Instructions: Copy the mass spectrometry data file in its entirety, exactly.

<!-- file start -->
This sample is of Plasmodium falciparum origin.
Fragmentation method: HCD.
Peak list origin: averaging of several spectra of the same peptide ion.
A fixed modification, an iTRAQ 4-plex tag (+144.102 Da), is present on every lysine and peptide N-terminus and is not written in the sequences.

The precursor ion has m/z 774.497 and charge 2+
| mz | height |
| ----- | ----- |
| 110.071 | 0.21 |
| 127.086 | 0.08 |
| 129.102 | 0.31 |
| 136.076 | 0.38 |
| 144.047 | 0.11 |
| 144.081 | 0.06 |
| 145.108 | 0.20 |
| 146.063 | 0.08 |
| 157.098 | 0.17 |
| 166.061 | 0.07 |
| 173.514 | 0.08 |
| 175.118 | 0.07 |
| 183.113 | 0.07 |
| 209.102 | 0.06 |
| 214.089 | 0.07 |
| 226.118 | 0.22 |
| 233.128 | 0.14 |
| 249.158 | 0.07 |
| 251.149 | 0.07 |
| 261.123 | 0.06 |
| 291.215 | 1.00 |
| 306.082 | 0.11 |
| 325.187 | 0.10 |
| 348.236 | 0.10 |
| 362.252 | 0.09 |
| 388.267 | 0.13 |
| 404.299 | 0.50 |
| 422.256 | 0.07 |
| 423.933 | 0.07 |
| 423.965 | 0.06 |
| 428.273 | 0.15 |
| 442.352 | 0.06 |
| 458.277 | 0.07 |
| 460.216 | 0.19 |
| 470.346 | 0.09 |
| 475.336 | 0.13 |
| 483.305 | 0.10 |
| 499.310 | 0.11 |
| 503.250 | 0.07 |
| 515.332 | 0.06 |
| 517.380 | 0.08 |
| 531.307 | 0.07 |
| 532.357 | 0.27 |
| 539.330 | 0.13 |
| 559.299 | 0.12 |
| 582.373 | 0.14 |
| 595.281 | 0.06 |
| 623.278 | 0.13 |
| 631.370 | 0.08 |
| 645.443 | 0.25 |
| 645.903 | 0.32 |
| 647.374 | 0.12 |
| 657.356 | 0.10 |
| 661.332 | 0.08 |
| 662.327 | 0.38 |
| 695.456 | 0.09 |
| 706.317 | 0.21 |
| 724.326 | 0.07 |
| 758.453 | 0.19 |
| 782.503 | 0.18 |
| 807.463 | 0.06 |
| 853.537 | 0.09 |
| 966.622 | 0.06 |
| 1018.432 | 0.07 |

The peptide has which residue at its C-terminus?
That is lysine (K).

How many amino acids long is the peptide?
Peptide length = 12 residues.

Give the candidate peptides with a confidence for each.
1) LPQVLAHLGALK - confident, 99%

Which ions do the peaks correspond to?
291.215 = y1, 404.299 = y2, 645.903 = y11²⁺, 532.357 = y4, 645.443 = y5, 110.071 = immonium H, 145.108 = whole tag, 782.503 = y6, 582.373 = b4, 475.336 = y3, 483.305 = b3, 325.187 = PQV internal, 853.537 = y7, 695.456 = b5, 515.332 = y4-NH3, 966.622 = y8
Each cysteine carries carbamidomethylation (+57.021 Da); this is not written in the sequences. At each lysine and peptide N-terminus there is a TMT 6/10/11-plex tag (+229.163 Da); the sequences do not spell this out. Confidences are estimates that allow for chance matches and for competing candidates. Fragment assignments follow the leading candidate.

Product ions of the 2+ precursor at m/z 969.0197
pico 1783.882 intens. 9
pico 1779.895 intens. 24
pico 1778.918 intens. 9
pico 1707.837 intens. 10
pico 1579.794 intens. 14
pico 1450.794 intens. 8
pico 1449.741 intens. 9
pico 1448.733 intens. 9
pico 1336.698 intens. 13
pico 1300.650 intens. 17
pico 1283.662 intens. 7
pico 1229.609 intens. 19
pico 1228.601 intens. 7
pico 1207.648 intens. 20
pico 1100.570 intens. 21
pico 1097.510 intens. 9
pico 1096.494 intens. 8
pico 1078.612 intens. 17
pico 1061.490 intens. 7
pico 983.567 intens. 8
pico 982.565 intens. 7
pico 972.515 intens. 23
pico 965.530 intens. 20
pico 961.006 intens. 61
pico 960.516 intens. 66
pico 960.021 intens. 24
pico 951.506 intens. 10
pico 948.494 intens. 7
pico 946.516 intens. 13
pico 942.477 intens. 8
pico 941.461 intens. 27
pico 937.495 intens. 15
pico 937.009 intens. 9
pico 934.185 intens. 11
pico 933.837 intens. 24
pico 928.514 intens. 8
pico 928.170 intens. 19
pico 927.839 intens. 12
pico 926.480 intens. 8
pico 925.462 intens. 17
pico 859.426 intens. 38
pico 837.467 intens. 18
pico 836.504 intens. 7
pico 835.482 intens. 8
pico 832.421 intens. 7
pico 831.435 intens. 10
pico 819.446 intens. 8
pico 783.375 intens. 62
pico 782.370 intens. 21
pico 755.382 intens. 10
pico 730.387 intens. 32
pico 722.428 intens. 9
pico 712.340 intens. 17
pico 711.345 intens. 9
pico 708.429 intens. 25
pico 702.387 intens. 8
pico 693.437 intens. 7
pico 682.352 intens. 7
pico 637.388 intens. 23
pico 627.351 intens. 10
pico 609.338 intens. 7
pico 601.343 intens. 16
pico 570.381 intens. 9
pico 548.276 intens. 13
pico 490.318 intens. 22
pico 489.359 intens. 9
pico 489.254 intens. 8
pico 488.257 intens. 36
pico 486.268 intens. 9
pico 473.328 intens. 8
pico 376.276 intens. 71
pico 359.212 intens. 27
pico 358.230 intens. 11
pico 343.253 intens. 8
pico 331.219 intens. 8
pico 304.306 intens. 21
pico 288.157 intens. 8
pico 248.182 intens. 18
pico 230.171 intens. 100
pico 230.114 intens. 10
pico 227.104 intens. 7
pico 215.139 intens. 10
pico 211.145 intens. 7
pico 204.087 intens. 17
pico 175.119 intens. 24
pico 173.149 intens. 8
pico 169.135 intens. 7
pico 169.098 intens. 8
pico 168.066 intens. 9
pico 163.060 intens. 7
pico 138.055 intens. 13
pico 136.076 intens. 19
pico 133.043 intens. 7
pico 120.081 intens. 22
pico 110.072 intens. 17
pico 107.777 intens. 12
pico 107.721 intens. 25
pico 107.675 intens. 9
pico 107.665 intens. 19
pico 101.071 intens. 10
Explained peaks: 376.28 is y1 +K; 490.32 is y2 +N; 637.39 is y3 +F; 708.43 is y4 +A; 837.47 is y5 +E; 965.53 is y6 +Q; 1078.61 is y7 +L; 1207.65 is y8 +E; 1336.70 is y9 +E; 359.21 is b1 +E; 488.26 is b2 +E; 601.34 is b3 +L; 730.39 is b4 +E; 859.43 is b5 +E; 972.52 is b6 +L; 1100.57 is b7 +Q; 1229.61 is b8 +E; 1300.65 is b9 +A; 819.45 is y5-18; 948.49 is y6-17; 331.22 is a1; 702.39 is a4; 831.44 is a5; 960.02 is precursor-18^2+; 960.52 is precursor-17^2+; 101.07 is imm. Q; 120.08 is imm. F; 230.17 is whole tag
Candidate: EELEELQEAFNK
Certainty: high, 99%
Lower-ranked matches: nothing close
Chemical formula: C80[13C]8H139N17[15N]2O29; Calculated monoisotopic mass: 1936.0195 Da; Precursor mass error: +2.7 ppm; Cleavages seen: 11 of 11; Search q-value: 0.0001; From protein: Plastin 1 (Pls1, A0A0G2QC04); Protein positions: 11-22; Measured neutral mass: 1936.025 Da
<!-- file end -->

This sample is of Plasmodium falciparum origin.
Fragmentation method: HCD.
Peak list origin: averaging of several spectra of the same peptide ion.
A fixed modification, an iTRAQ 4-plex tag (+144.102 Da), is present on every lysine and peptide N-terminus and is not written in the sequences.

The precursor ion has m/z 774.497 and charge 2+
| mz | height |
| ----- | ----- |
| 110.071 | 0.21 |
| 127.086 | 0.08 |
| 129.102 | 0.31 |
| 136.076 | 0.38 |
| 144.047 | 0.11 |
| 144.081 | 0.06 |
| 145.108 | 0.20 |
| 146.063 | 0.08 |
| 157.098 | 0.17 |
| 166.061 | 0.07 |
| 173.514 | 0.08 |
| 175.118 | 0.07 |
| 183.113 | 0.07 |
| 209.102 | 0.06 |
| 214.089 | 0.07 |
| 226.118 | 0.22 |
| 233.128 | 0.14 |
| 249.158 | 0.07 |
| 251.149 | 0.07 |
| 261.123 | 0.06 |
| 291.215 | 1.00 |
| 306.082 | 0.11 |
| 325.187 | 0.10 |
| 348.236 | 0.10 |
| 362.252 | 0.09 |
| 388.267 | 0.13 |
| 404.299 | 0.50 |
| 422.256 | 0.07 |
| 423.933 | 0.07 |
| 423.965 | 0.06 |
| 428.273 | 0.15 |
| 442.352 | 0.06 |
| 458.277 | 0.07 |
| 460.216 | 0.19 |
| 470.346 | 0.09 |
| 475.336 | 0.13 |
| 483.305 | 0.10 |
| 499.310 | 0.11 |
| 503.250 | 0.07 |
| 515.332 | 0.06 |
| 517.380 | 0.08 |
| 531.307 | 0.07 |
| 532.357 | 0.27 |
| 539.330 | 0.13 |
| 559.299 | 0.12 |
| 582.373 | 0.14 |
| 595.281 | 0.06 |
| 623.278 | 0.13 |
| 631.370 | 0.08 |
| 645.443 | 0.25 |
| 645.903 | 0.32 |
| 647.374 | 0.12 |
| 657.356 | 0.10 |
| 661.332 | 0.08 |
| 662.327 | 0.38 |
| 695.456 | 0.09 |
| 706.317 | 0.21 |
| 724.326 | 0.07 |
| 758.453 | 0.19 |
| 782.503 | 0.18 |
| 807.463 | 0.06 |
| 853.537 | 0.09 |
| 966.622 | 0.06 |
| 1018.432 | 0.07 |

The peptide has which residue at its C-terminus?
That is lysine (K).

How many amino acids long is the peptide?
Peptide length = 12 residues.

Give the candidate peptides with a confidence for each.
1) LPQVLAHLGALK - confident, 99%

Which ions do the peaks correspond to?
291.215 = y1, 404.299 = y2, 645.903 = y11²⁺, 532.357 = y4, 645.443 = y5, 110.071 = immonium H, 145.108 = whole tag, 782.503 = y6, 582.373 = b4, 475.336 = y3, 483.305 = b3, 325.187 = PQV internal, 853.537 = y7, 695.456 = b5, 515.332 = y4-NH3, 966.622 = y8
Each cysteine carries carbamidomethylation (+57.021 Da); this is not written in the sequences. At each lysine and peptide N-terminus there is a TMT 6/10/11-plex tag (+229.163 Da); the sequences do not spell this out. Confidences are estimates that allow for chance matches and for competing candidates. Fragment assignments follow the leading candidate.

Product ions of the 2+ precursor at m/z 969.0197
pico 1783.882 intens. 9
pico 1779.895 intens. 24
pico 1778.918 intens. 9
pico 1707.837 intens. 10
pico 1579.794 intens. 14
pico 1450.794 intens. 8
pico 1449.741 intens. 9
pico 1448.733 intens. 9
pico 1336.698 intens. 13
pico 1300.650 intens. 17
pico 1283.662 intens. 7
pico 1229.609 intens. 19
pico 1228.601 intens. 7
pico 1207.648 intens. 20
pico 1100.570 intens. 21
pico 1097.510 intens. 9
pico 1096.494 intens. 8
pico 1078.612 intens. 17
pico 1061.490 intens. 7
pico 983.567 intens. 8
pico 982.565 intens. 7
pico 972.515 intens. 23
pico 965.530 intens. 20
pico 961.006 intens. 61
pico 960.516 intens. 66
pico 960.021 intens. 24
pico 951.506 intens. 10
pico 948.494 intens. 7
pico 946.516 intens. 13
pico 942.477 intens. 8
pico 941.461 intens. 27
pico 937.495 intens. 15
pico 937.009 intens. 9
pico 934.185 intens. 11
pico 933.837 intens. 24
pico 928.514 intens. 8
pico 928.170 intens. 19
pico 927.839 intens. 12
pico 926.480 intens. 8
pico 925.462 intens. 17
pico 859.426 intens. 38
pico 837.467 intens. 18
pico 836.504 intens. 7
pico 835.482 intens. 8
pico 832.421 intens. 7
pico 831.435 intens. 10
pico 819.446 intens. 8
pico 783.375 intens. 62
pico 782.370 intens. 21
pico 755.382 intens. 10
pico 730.387 intens. 32
pico 722.428 intens. 9
pico 712.340 intens. 17
pico 711.345 intens. 9
pico 708.429 intens. 25
pico 702.387 intens. 8
pico 693.437 intens. 7
pico 682.352 intens. 7
pico 637.388 intens. 23
pico 627.351 intens. 10
pico 609.338 intens. 7
pico 601.343 intens. 16
pico 570.381 intens. 9
pico 548.276 intens. 13
pico 490.318 intens. 22
pico 489.359 intens. 9
pico 489.254 intens. 8
pico 488.257 intens. 36
pico 486.268 intens. 9
pico 473.328 intens. 8
pico 376.276 intens. 71
pico 359.212 intens. 27
pico 358.230 intens. 11
pico 343.253 intens. 8
pico 331.219 intens. 8
pico 304.306 intens. 21
pico 288.157 intens. 8
pico 248.182 intens. 18
pico 230.171 intens. 100
pico 230.114 intens. 10
pico 227.104 intens. 7
pico 215.139 intens. 10
pico 211.145 intens. 7
pico 204.087 intens. 17
pico 175.119 intens. 24
pico 173.149 intens. 8
pico 169.135 intens. 7
pico 169.098 intens. 8
pico 168.066 intens. 9
pico 163.060 intens. 7
pico 138.055 intens. 13
pico 136.076 intens. 19
pico 133.043 intens. 7
pico 120.081 intens. 22
pico 110.072 intens. 17
pico 107.777 intens. 12
pico 107.721 intens. 25
pico 107.675 intens. 9
pico 107.665 intens. 19
pico 101.071 intens. 10
Explained peaks: 376.28 is y1 +K; 490.32 is y2 +N; 637.39 is y3 +F; 708.43 is y4 +A; 837.47 is y5 +E; 965.53 is y6 +Q; 1078.61 is y7 +L; 1207.65 is y8 +E; 1336.70 is y9 +E; 359.21 is b1 +E; 488.26 is b2 +E; 601.34 is b3 +L; 730.39 is b4 +E; 859.43 is b5 +E; 972.52 is b6 +L; 1100.57 is b7 +Q; 1229.61 is b8 +E; 1300.65 is b9 +A; 819.45 is y5-18; 948.49 is y6-17; 331.22 is a1; 702.39 is a4; 831.44 is a5; 960.02 is precursor-18^2+; 960.52 is precursor-17^2+; 101.07 is imm. Q; 120.08 is imm. F; 230.17 is whole tag
Candidate: EELEELQEAFNK
Certainty: high, 99%
Lower-ranked matches: nothing close
Chemical formula: C80[13C]8H139N17[15N]2O29; Calculated monoisotopic mass: 1936.0195 Da; Precursor mass error: +2.7 ppm; Cleavages seen: 11 of 11; Search q-value: 0.0001; From protein: Plastin 1 (Pls1, A0A0G2QC04); Protein positions: 11-22; Measured neutral mass: 1936.025 Da